Issues to Be Aware of When Using COM+ QueuedComponent with Object Pooling

Problem Description

The component is a COM+ event class. It is also a COM+ QueuedComponent (QC) and has object pooling enabled. The clients are a COM+ event publisher. They call into the event component to fire an event. Subscribers are notified of the event. The application works for about a few minutes and then stops working. The event class stops firing any event.

Below is the entry in the application event log while the app stops working:

Event Type:        Error
Event Source:    COM+
Event Category:                (103)
Event ID:              4772
Date:                     2/22/2009
Time:                     2:13:11 AM
User:                     N/A
Computer:          ComputerName
The COM+ Queued Components Player was unable to create an instance of a Queued Component. CPlayer BindToObject
Server Application ID: {B3DEC044-DFAB-46E0-B424-EBB3FDF90474}
Server Application Instance ID:
Server Application Name: ApplicationName
Error Code = 0x8004e024 : COM+ activation failed because the activation could not be completed in the specified amount of time.
COM+ Services Internals Information:
File: d:\srvrtm\com\complus\src\comsvcs\qc\player\player.cpp, Line: 467
Comsvcs.dll file version: ENU 2001.12.4720.1830 shp


First of all, there is a fundamental issue to be aware of when using QC with a pooled component.

The QC listener in a COM+ server application is designed to scale up to the configured maximum number of threads and it aggressively retrieves messages with as many threads as it has running.  When it first retrieves a message, the message is more or less opaque.  At this point we would not be able to throttle the number of threads based on the maximum pool size of a particular pooled component, for example, or really any contextual information about that component because we don’t know yet what component that message is intended for.  The maximum listener threads is really intended to be the only control on concurrency of QC message processing.

The problem is that object pooling is another control on concurrency in COM+ applications. One of the primary uses is managing limited resources like database connections, and being designed with this in mind, the maximum pool size is really a hard cutoff on the number of instances of a particular component that can exist at any one time.  Although object pooling might also be used to improve performance of some scenarios, this cutoff needs to be kept in mind.  If you configure a component to have a maximum pool size of 12, for example, this is a concurrency limit for that component.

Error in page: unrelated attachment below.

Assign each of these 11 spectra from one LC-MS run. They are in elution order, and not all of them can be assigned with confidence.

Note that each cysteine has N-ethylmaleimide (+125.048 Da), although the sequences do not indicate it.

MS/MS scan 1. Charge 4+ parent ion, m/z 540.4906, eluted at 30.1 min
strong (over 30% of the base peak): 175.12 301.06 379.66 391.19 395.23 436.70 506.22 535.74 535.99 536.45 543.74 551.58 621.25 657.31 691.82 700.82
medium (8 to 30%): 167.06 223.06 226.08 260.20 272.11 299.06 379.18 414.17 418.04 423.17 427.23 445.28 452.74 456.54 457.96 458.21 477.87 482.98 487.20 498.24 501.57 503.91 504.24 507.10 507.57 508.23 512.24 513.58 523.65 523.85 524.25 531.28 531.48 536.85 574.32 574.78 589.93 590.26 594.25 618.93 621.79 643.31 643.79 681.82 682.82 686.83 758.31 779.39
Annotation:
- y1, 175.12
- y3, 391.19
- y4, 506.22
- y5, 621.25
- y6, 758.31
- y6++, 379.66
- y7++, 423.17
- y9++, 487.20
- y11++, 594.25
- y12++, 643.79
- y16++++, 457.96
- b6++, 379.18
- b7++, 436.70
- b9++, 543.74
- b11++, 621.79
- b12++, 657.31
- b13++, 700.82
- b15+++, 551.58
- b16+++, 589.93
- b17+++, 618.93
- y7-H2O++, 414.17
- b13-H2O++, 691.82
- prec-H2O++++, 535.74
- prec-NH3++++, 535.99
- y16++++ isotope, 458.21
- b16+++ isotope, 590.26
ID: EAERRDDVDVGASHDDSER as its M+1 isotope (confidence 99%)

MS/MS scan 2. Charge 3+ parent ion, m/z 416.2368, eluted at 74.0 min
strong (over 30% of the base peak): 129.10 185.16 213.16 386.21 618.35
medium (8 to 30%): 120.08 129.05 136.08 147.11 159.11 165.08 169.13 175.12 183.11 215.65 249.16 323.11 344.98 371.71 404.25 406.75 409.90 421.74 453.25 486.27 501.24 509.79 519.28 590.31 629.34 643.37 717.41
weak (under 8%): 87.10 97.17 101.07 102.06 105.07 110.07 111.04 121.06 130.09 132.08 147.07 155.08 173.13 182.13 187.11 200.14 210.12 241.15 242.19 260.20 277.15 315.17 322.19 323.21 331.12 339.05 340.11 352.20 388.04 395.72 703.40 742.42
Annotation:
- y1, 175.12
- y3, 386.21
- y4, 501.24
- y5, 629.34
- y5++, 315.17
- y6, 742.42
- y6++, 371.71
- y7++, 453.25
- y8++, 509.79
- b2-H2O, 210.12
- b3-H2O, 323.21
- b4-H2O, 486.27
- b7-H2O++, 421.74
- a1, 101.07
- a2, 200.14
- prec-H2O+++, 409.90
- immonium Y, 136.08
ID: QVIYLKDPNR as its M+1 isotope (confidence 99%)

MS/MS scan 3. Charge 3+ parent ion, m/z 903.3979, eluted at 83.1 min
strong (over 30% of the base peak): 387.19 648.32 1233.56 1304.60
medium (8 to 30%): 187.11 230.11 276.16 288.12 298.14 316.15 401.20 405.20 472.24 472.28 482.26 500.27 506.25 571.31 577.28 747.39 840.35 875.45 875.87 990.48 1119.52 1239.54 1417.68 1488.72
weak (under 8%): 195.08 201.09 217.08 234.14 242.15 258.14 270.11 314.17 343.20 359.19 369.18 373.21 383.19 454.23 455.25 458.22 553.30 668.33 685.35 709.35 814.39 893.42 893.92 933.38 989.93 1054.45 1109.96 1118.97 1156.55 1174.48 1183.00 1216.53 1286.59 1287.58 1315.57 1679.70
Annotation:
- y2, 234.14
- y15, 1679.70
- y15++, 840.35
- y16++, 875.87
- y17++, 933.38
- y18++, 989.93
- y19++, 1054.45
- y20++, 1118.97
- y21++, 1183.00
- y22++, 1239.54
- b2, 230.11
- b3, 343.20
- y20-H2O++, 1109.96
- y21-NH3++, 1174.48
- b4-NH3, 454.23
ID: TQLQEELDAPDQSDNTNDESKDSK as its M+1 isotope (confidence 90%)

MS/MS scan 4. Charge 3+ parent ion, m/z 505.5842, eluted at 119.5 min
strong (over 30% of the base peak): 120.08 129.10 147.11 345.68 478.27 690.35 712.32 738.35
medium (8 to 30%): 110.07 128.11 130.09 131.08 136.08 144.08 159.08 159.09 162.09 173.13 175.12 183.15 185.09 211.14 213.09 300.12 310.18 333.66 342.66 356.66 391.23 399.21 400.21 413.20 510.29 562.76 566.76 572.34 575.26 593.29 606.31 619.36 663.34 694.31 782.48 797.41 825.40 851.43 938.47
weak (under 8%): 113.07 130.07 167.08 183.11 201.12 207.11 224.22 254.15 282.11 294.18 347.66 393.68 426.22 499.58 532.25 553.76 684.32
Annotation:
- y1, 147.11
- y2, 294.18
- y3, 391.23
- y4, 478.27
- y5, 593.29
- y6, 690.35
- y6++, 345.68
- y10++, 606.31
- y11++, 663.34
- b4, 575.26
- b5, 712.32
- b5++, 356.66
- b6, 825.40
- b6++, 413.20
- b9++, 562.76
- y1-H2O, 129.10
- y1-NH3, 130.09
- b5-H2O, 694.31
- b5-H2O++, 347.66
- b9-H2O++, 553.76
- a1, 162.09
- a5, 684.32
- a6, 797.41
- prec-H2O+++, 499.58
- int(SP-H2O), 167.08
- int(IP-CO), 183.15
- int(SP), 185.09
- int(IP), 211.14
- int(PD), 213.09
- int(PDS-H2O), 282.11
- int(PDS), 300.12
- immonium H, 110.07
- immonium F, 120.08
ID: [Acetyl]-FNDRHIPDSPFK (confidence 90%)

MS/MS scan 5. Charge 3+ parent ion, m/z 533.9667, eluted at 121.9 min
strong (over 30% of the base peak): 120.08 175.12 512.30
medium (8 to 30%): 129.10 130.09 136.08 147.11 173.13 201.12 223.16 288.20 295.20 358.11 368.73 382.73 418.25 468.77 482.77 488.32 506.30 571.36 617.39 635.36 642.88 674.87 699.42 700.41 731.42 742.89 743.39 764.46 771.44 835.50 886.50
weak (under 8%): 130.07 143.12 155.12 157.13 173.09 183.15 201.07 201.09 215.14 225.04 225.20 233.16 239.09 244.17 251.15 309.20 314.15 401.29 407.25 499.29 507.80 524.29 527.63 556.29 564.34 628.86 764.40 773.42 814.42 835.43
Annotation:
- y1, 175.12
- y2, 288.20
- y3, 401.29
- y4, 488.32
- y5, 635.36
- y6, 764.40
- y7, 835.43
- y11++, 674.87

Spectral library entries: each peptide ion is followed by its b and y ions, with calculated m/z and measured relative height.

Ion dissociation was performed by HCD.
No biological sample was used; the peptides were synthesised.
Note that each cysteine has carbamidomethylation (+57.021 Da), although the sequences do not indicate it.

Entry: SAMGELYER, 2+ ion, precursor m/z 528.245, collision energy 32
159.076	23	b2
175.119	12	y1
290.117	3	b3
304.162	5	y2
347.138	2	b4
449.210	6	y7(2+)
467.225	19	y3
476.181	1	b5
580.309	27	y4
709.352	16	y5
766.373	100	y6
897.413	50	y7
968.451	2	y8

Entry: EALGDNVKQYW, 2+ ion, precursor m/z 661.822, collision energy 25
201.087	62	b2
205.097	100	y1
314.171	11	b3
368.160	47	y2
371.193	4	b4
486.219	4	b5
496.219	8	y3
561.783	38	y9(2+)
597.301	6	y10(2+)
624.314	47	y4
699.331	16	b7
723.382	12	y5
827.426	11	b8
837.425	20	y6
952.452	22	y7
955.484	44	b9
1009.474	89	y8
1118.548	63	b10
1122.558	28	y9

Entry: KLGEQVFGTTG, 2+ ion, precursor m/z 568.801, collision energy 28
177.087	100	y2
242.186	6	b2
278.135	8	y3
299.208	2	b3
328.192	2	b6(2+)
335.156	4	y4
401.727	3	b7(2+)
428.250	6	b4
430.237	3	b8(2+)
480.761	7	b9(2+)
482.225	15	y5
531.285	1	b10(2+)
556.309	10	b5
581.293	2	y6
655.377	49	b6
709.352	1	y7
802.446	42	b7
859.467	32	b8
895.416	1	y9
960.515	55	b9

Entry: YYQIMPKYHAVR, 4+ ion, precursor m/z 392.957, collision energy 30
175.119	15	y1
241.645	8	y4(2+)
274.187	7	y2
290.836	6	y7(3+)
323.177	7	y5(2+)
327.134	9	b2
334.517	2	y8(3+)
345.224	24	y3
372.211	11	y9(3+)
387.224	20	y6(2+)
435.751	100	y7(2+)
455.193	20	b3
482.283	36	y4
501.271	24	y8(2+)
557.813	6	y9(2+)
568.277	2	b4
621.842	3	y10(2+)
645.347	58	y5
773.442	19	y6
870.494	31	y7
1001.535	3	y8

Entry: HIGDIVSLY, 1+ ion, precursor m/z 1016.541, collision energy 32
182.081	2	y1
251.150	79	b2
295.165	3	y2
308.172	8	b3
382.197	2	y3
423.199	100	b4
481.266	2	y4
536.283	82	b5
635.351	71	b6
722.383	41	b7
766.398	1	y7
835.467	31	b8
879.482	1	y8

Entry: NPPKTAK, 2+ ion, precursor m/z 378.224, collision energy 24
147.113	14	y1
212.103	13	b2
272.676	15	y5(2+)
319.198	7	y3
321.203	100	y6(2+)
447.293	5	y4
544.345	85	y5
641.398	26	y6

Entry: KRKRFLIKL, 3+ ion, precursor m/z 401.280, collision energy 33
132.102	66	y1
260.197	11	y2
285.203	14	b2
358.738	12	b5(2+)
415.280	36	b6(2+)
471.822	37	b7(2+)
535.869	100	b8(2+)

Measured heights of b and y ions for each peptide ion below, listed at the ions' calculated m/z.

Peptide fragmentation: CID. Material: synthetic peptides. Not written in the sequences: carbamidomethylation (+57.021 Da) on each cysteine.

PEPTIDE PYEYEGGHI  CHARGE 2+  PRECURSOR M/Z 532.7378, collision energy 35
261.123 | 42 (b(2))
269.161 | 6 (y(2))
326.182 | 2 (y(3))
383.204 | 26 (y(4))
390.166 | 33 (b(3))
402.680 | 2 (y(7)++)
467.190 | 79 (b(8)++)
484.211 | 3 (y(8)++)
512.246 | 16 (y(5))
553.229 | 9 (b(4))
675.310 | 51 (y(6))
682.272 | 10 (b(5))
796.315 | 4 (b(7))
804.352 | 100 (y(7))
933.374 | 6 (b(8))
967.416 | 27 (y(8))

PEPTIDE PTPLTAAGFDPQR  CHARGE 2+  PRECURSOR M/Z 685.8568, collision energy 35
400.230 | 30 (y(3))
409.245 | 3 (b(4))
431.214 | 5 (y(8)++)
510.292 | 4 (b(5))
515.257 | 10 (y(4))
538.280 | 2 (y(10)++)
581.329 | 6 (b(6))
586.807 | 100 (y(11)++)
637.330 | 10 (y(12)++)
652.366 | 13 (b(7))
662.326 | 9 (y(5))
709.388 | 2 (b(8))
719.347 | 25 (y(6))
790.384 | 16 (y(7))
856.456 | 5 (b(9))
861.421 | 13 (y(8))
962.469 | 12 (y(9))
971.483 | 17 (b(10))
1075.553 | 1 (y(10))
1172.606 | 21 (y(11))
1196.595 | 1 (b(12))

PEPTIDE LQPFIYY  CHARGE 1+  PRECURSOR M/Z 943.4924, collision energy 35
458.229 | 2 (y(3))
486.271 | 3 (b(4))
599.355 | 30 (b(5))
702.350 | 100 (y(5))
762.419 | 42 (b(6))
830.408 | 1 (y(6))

Now let’s look at what happens if the QC listener tries to do more than the object pool can handle. Let’s say QCListenerMaxThreads is 64 (the default for a 4 proc machine = 4*16), and the pool size for one of the components with queuing enabled is 12.  If there are 64 messages in the queue, all intended for the component with max pool size 12, it is possible that 64 threads will be each processing one of these messages. Each of these thread tries to create an instance of the component. Only 12 will immediately get an instance, and the rest will block, possibly until the activation timeout is reached and activation fails with a CO_E_ACTIVATIONFAILED_TIMEOUT (0x8004e024) error. Note that as soon as one of the threads is finished with its instance and returns it to the pool it will almost immediately enable another message to be pulled from the queue, which might also contend for that component. Object pooling uses a semaphore object, which doesn’t guarantee first-in, first-out.

Something along these lines is very likely to be the cause of the event log error. In this particular case, since we failed to even activate the component, the message gets sent to the application’s dead queue.

And it may get worse if there are normal activations coming in for this component as well. These are contending for the same objects as the listener threads, and have no concurrency limit. Whenever you have both normal and queued activations for a component, there is no way to configure it to completely avoid this issue.


The component in this particular case is an event class and it shouldn’t need pooling. Compared to components that need to get database connections, etc., pooling probably isn’t buying much in this scenario. Our recommendation is to choose either QC or pooling and disable the other.

The takeaway from all this is that every queued, pooled component in a COM+ application needs to have a maximum pool size at least as large as the maximum number of listener threads to avoid this issue.

We don’t have any KB articles specific to this, but this one gets close to the issue:

PRB: Virtual Deadlock When You Call Pooled Component from Queued Component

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